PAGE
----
When people donate panels for inclusion in The AIDS Memorial Quilt, they fill out “Purple Cards” with their name, contact information, and details or stories about the panels and the people being memorialized. Some panel makers include letters about the person their panel commemorates. At large displays, new panels are dedicated onsite by pinning them with other single panels and immediately adding them to the display. These panels are later sewn into blocks at The NAMES Project Foundation warehouse and officially become part of The Quilt.
For large Quilt displays, four blocks are joined together to create a “patch.” Each patch is folded in a “Lotus Fold,” inspired by the lotus flower. After the walkway is in place, these folded patches are placed on the grass in preparation for unfolding ceremonies. The ceremonial opening of the first block of Quilt involves eight people, who slowly undo the “Lotus Fold” so that The Quilt opens like a flower, revealing the panels inside. Once the patch is opened, all eight people lift it off the ground and rotate it clockwise until it is aligned correctly.
During the Quilt’s display, the names commemorated on each of its panels are read aloud. Many cultures believe that an individual remains a part of the community even after death as long as he/she is remembered. The public reading of the names of those who have died from AIDS is a way to keep their memory alive and to ensure that individuals are remembered by name, rather than as statistics in the AIDS death count.
Displays of the AIDS Memorial Quilt serve an important consoling function. Through its broad and poignant expanses and through the many rituals developed around it, The Quilt creates a sacred space—an oasis where people can grieve, meditate, and listen to what is in their hearts.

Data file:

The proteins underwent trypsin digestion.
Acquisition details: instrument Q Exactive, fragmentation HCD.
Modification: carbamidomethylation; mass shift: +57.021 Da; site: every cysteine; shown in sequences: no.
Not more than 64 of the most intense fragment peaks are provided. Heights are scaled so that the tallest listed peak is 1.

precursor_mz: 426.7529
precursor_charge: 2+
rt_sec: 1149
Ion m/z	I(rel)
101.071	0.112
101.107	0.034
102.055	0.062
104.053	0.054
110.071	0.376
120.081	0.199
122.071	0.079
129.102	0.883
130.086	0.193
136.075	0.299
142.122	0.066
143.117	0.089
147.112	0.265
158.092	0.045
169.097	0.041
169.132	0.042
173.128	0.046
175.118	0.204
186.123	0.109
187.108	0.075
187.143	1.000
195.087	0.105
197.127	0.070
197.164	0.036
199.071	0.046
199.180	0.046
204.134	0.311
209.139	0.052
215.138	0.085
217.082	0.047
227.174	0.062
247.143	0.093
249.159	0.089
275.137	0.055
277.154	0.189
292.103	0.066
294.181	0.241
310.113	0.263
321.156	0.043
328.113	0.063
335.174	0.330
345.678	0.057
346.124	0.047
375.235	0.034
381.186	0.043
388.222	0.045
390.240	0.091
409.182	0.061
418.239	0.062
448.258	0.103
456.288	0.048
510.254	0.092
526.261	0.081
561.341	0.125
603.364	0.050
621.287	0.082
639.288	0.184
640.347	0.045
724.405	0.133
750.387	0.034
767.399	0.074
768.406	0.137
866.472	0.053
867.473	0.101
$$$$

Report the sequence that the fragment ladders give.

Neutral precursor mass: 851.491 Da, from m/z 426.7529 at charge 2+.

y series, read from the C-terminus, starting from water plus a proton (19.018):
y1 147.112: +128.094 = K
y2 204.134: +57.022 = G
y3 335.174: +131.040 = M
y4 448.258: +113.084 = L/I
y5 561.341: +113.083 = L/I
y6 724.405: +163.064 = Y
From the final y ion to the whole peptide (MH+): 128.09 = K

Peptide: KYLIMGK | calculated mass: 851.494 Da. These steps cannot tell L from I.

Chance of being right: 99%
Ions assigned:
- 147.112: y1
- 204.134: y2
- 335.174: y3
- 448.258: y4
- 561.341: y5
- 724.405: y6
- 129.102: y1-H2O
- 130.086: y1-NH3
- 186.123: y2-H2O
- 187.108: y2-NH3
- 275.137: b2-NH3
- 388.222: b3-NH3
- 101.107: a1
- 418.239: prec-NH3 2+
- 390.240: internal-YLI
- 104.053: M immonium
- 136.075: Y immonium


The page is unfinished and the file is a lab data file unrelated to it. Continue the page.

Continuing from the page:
“Patrick Haag and I were in love as much as any two people could be. We were soul mates; made for each other; a pair of socks. We were very happy together.
In 1988, Patrick was diagnosed as HIV-positive and shortly thereafter, I tested positive also. At first we were in total denial. Then a section of The Quilt came to St. Louis and the reality of seeing the panels jolted us. Viewing The Quilt that day was the biggest step we made in the acceptance of our diagnosis.
One of the first things we did was design our Quilt panels. We wanted them to look like quilts and samplers, and designed so that anybody who saw one would know it went with the other one. These panels were made to be together.
Patrick made me promise that he wouldn’t be on The Quilt without me. So I have kept his panel so that both panels could be submitted at the same time. I’m happy that we will be together on this memorial that was so vital to our own acceptance of our AIDS diagnosis.”